A lot of companies who are trying to innovate start out by recruiting “talent” – those people who have natural abilities in creativity
But what happens to those companies who can’t afford compete for “talent”? Or who are committed to using their existing workforce? How can they build the culture of innovation necessary to survive in an uncertain future?
Don’t despair! There’s a lot of evidence emerging that people can learn to be more innovative and creative.
A 1973 study of 117 pairs of identical and fraternal twins (Creative Ability in Identical and Fraternal Twins, Marcus Reznikoff, George Domina, Carolyn Bridges, Merton Honeyman, 1973) found that only 30 % of our creative ability is attributable to genes. In comparison, they found that 85% of intellectual abilities are genetic. According to the consultancy, Innovators DNA, 6 other studies have confirmed these findings. This means there is huge scope for learning creativity and innovation. Think about that, over two-thirds of our innovation skills come from learning!
It also seems that we develop our creativity in earliest years but it is a sad fact that most while most of us have a lot of creative ability at age 5 over time, we lose it.
In an often-quoted study recounted in a recent TEDx talk, noted creativity researcher George Land tells of being asked by NASA back in the 1960s to develop a way to assess the creativity of its engineers. He did and it worked, so he decided to try it on some children. He used the same assessment he developed for NASA to test the imaginative capabilities of children ages 3-5, who were enrolled in the early Head Start program.
His astounding finding was that 98% of those children scored as creative geniuses, compared to just 2% of adults. He tested the same kids again at five year intervals and found a dramatic drop in that creativity, down to only about a third of them scoring that high by age 10, and down to just 12% by age 15. Land observed that we don’t learn to be creative; on the contrary, we start out creative and learn to be uncreative!
It seems that we not only have to learn to be creative and also unlearn being “uncreative”. So the first point is that you need to recognise and build on the creative potential that already exists.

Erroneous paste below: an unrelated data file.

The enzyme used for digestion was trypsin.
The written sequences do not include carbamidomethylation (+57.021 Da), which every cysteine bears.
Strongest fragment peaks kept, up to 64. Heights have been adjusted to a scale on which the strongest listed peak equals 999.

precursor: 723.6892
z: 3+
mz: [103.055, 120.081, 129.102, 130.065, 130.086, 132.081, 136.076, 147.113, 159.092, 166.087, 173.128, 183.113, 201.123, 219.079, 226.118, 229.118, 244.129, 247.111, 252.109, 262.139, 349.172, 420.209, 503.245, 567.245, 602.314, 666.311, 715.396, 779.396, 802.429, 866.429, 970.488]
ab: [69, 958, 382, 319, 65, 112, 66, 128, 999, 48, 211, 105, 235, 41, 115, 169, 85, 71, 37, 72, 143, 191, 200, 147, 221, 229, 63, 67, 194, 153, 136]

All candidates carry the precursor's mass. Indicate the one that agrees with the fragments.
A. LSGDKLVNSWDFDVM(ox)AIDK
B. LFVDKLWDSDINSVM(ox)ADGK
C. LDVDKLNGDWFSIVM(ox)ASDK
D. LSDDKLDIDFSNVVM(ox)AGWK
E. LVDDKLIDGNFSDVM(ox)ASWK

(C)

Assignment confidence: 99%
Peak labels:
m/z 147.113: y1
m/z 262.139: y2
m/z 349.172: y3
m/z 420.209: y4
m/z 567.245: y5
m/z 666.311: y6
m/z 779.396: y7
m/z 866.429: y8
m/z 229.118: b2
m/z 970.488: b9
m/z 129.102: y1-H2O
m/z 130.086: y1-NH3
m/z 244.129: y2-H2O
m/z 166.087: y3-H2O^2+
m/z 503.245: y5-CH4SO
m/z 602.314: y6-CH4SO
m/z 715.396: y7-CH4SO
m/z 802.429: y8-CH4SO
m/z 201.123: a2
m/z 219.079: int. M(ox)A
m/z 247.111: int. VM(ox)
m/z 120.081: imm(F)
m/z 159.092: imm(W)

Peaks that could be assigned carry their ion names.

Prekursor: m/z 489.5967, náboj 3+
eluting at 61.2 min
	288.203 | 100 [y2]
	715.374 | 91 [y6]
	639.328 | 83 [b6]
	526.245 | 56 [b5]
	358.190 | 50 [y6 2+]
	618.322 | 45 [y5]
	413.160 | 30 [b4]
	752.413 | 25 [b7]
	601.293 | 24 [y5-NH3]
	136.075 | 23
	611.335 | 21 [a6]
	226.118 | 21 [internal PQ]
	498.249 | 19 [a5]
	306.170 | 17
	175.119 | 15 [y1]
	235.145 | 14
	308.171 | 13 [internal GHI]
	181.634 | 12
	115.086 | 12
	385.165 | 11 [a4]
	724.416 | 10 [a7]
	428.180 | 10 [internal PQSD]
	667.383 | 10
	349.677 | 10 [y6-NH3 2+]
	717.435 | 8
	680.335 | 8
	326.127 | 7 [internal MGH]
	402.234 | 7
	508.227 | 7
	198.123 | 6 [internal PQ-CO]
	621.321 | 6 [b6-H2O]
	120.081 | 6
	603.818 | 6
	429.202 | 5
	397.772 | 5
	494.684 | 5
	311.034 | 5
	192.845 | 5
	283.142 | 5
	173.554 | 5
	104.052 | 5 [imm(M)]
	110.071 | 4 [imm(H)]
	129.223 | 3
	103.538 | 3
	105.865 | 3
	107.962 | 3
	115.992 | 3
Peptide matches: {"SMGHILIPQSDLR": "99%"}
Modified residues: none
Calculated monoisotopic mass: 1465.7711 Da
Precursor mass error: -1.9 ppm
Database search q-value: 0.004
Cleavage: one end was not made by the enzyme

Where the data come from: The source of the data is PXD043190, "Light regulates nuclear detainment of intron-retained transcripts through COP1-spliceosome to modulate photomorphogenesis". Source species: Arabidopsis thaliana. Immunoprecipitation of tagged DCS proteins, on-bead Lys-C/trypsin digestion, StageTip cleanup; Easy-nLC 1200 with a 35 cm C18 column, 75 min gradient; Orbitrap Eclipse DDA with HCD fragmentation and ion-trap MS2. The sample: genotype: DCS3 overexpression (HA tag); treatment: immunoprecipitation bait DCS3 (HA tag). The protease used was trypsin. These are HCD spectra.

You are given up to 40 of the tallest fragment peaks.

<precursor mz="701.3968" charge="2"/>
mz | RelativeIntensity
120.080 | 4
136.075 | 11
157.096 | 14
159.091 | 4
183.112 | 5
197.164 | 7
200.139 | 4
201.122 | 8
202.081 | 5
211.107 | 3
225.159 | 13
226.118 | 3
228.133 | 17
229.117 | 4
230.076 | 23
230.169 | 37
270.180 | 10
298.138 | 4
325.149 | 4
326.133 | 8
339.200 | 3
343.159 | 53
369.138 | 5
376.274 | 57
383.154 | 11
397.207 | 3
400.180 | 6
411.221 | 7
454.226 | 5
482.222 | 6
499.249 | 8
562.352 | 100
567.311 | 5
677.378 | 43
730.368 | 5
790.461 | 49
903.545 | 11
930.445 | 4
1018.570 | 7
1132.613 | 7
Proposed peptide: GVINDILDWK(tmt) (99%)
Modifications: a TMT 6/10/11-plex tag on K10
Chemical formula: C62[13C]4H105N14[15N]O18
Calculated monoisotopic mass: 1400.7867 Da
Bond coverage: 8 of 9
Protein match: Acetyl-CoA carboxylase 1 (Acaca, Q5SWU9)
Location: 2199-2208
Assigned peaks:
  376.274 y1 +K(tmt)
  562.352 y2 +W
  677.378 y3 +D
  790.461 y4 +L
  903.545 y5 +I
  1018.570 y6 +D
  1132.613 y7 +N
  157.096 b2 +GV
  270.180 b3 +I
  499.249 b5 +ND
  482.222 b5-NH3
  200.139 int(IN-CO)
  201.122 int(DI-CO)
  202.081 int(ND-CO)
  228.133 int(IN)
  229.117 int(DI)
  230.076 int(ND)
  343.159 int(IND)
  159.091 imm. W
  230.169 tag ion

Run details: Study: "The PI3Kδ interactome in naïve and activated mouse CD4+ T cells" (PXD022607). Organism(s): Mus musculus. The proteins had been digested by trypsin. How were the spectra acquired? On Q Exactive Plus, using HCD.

But it’s not all about being creative.
The other interesting insight into organisations that innovate is that while creative skills are important, they are not the only skills that are needed. Increasingly we’re discovering that there are other attributes that are essential. Ideas are mostly not one thing, they are a collection of strands woven together. So to come up with an innovation (that is, an idea that works) , you normally need to be able to connect and collaborate with others who complete your ideas. You also need to be able to sell it, trial it, prototype it, plan for it and so on. Creative types are not always able to do all those things.
You need people who have the interpersonal skills to work with others to strengthen and progress good ideas.
That’s why Hargraves Institute is focusing not only on the innovators and the leaders, but also on this third valuable function in the innovation process. We call them ‘Catalysts’. With the right systems and practices, a network of Catalysts can drive your innovation, engage employees at all levels and help implement quality, well thought through ideas.
So if you’re thinking about how to kick start your innovation process without hiring a team of specialist innovators, consider these questions:
- How can I develop the natural creative ability of my staff?
- What can leaders do to promote innovation?
- How can I harness the skills of natural catalysts to make it all work?
To find out more about how we can help you collaborate with peers outside your industry/network, contact us.